If you buy into the PGA Tour’s pitch about the Players Championship being golf’s “fifth major,” perhaps Tiger Woods can convince you otherwise. Returning to competition for the first time since injuring his knee at the Masters in April, Woods said Tuesday that the TPC Sawgrass tilt will help him get into playing shape for next month’s U.S. Open.
“The whole idea is that I peak four times a year,” Woods told reporters yesterday after playing nine holes of golf for the first time since finishing T4 at the Masters. “I’m trying to get ready for [the Open] and I need some playing time.”
Tim Finchem and the boys at nearby tour HQ may have covered their ears when No. 8 termed the richest tourney in golf prep work, while fourth-ranked Phil Mickelson took to the podium to support the prestige of the Players.
“I feel like since I’ve been out on tour that this is one of the tournaments that I would like to win the most right along with the majors,” Lefty said Tuesday.
Despite such praise for the Ponte Vedra Beach contest, Woods — who won the event 10 years ago but has enjoyed little success at the venue since — will use the event to gain confidence and get in some much-needed reps. If you believe his words, you probably shouldn’t expect a whole lot from him this week.
Sure, Sean Foley’s prize student said he continued to have his eyes on the prize, but some of his words seemed as robotic as his golf swing has at times since he began working with the swing maestro last year.
“Well, [my expectations are the] same as always, try and win the event,” Woods said. “Nothing has changed.”
Maybe not since Monday, when Woods practiced for the first time since tweaking his knee in Augusta. But, really, everything is different for the guy with 14 major championships and creaky, 35-year-old wheels. He’s made a paltry (for him) $571,000 this year, (69th in the world — same as his driving distance) and sits 186th (an estimate since he hasn’t played enough for official ranking) in total driving stats. While 47th in putting, Woods made a compelling case that he expected his work on the greens would not get much better any time soon.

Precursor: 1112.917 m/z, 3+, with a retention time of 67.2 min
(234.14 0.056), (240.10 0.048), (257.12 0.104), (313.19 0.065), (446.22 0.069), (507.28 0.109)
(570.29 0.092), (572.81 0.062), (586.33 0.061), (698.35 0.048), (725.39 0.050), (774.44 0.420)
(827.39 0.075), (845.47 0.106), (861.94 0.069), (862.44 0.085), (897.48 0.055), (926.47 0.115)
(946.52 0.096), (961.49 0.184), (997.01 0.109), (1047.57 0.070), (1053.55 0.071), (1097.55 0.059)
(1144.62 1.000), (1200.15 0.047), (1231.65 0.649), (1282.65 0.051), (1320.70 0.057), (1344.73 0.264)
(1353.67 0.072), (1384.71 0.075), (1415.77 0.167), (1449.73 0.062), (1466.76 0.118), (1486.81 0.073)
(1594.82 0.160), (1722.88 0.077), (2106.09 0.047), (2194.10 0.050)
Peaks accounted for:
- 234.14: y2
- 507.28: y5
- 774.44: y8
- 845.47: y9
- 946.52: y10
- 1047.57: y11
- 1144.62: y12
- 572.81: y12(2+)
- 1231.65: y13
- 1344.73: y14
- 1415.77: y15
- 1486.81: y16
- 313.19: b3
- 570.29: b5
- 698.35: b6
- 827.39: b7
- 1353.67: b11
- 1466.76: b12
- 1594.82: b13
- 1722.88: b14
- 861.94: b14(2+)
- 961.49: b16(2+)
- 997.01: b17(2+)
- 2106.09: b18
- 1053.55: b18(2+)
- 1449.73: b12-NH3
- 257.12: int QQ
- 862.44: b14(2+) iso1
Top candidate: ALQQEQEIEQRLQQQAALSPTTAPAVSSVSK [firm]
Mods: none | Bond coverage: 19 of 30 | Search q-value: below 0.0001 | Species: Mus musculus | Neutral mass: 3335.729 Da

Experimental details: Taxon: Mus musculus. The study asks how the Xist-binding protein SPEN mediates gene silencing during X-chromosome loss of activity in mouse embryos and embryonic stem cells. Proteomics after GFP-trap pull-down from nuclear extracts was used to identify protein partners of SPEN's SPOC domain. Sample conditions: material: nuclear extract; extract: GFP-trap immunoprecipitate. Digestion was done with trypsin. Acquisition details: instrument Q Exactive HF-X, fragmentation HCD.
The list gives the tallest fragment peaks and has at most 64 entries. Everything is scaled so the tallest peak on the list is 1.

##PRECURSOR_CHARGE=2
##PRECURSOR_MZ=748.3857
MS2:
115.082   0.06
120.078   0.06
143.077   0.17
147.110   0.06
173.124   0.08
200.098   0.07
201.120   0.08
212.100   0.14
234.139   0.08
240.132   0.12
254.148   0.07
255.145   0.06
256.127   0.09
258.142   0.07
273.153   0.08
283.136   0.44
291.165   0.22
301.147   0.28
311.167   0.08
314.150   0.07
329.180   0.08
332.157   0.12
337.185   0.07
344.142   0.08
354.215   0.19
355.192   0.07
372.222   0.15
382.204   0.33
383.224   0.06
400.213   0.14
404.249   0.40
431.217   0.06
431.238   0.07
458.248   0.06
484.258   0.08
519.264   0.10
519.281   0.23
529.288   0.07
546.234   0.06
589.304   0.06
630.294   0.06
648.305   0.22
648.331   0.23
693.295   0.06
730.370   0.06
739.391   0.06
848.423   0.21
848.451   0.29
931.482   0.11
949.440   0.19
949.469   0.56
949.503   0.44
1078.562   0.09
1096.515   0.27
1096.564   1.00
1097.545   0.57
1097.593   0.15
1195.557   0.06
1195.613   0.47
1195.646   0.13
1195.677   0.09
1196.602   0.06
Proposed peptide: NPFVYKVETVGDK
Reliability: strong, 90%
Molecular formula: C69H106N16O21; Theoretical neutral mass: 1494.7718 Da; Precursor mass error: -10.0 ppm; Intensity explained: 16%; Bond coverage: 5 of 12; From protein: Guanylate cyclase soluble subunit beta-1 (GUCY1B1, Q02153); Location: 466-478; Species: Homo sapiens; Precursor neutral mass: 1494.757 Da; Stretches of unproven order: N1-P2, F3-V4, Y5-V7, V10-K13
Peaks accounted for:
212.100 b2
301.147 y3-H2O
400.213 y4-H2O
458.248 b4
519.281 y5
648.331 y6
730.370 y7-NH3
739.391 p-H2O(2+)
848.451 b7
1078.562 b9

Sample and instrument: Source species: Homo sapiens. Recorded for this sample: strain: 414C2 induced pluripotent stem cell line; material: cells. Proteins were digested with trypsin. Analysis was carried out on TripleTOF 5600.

“[My putting is] not very good, quite frankly,” he said. “I haven’t chipped it as much, I haven’t putted as much because I’ve been working on my full swing. That’s part of the trade off. You can’t do all of the above.”
As for his mental state, Woods intimated that his winless streak — which stretches back to November 2009 — was wearing on him. Had he not experienced a dry spell before, his current 0-fer would be “just brutal,” he said.
“The period I went through in ’97 through ’99 was brutal because I had never gone through a stretch like that ever,” Woods stated. “I made changes with [former coach] Butch [Harmon] for the very first time back in ’95, but I still won junior events, amateur events. I was still able to win.”
About his dizzying descent from the top of the golf rankings leaderboard to his current spot, Woods said there was only one remedy for that.
“I miss winning,” he said. “That’s how you get to be No. 1, that’s how you maintain it. You got to win golf tournaments.”
If Woods’ current words and history at the Players are any indication (he’s finished in the top 10 once since 2002 and a neck injury forced him to withdraw from last year’s competition), this will not be the week he begins his climb back to the throne.